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Adapting to Change

THE TWIN CONCEPTS of change and risk are usually associated with uncertainty; they create in most people the fear of negative future outcomes. For many companies, this leads to excessively risk-averse behavior, where managers try to avoid danger at all costs. In fact, adapting to change and accepting reasonable risks are necessary to operating a successful business.

The fundamental job of a good executive is to anticipate change and manage or even take advantage of attendant risks. That means planning for contingencies and thinking ahead. Not all companies understand the need to adopt these practices. According to a 2008 survey of senior managers conducted by the Chartered Institute of Management, 53 percent of those surveyed said that their organizations had no specific business continuity plans. In a separate 2008 survey by Marsh, Inc., 66 percent of executives reported that they do not look for opportunities to turn risk to their company’s competitive advantage.

To foster a new attitude toward risk that enhances rather than stymies the organization, managers must embrace change, be proactive, focus on value, and operate holistically.

Embrace Change

Managers can either embrace change or have change thrust upon them. Not only will increasing market and managerial competitiveness demand change, but there are also bigger drivers at work that are forcing the issue to the top of the business agenda.

For example, while globalization has brought tremendous economic benefits to many, it has also had unintended consequences. These have introduced entirely new levels of risk. Markets are more interdependent and interconnected, for instance, and they are also more volatile, as the global credit crunch has demonstrated.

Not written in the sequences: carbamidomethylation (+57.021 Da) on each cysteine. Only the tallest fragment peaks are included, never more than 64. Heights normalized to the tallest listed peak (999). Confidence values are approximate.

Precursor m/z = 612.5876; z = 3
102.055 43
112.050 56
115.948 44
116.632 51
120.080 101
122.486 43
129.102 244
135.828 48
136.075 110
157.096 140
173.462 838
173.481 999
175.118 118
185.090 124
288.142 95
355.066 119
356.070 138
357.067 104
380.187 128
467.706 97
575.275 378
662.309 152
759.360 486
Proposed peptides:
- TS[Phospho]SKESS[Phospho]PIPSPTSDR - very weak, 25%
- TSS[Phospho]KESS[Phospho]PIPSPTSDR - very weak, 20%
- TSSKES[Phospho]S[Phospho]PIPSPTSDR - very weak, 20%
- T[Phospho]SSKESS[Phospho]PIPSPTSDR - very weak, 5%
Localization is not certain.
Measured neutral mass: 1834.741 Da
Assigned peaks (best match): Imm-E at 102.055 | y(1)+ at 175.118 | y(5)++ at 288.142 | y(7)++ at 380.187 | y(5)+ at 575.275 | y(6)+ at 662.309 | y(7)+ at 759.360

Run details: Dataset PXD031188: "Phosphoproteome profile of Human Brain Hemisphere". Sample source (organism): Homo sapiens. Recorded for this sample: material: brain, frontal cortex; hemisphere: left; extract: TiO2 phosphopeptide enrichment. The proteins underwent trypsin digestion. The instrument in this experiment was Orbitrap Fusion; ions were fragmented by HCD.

Outsourcing, offshoring, and just-in-time systems have all helped to create savings, but they have also made businesses more vulnerable to disruption. Correspondingly, no national government or international organization can deal with these new challenges as it might have done in the past. Issues like terrorism and climate change do not fit conventional forecasting parameters. In just eight years in the United Kingdom, for instance, we have witnessed two 25-year flooding events and one 50-year event.

Be Proactive

The speed at which changes in globalization and governance are occurring means that both product and industry life cycles are contracting sharply. At the same time, instant communications, based particularly around the Internet and mobile phones equipped with digital cameras, have also taken away the ability of any one group or authority to control the plethora of information. All this has created an information blizzard around major events. For example, in the hours following the four explosions in London in July 2005, the BBC received more than 1,000 images, 3,000 texts, 20,000 e-mails, and 20 video clips. As a result of this rapid pace of events and the flow of information, executives must be equally quick in sorting through masses of data and making astute assessments of dynamic situations.

This time compression means that managers must be proactive in thinking about how to respond before challenges materialize. In the case of business continuity during pandemic influenza, for example, smart companies are already drawing up new protocols for long-term absences, strategies for buying and distributing anti-viral medication and masks, and campaigns for enhanced hygiene regimes and social distancing.

In the same way, companies should prepare for demographic changes, such as the expectation that there will be more older workers. That may mean that they should be ready to offer more flexible rules and to accommodate more part-time employees in the workplace.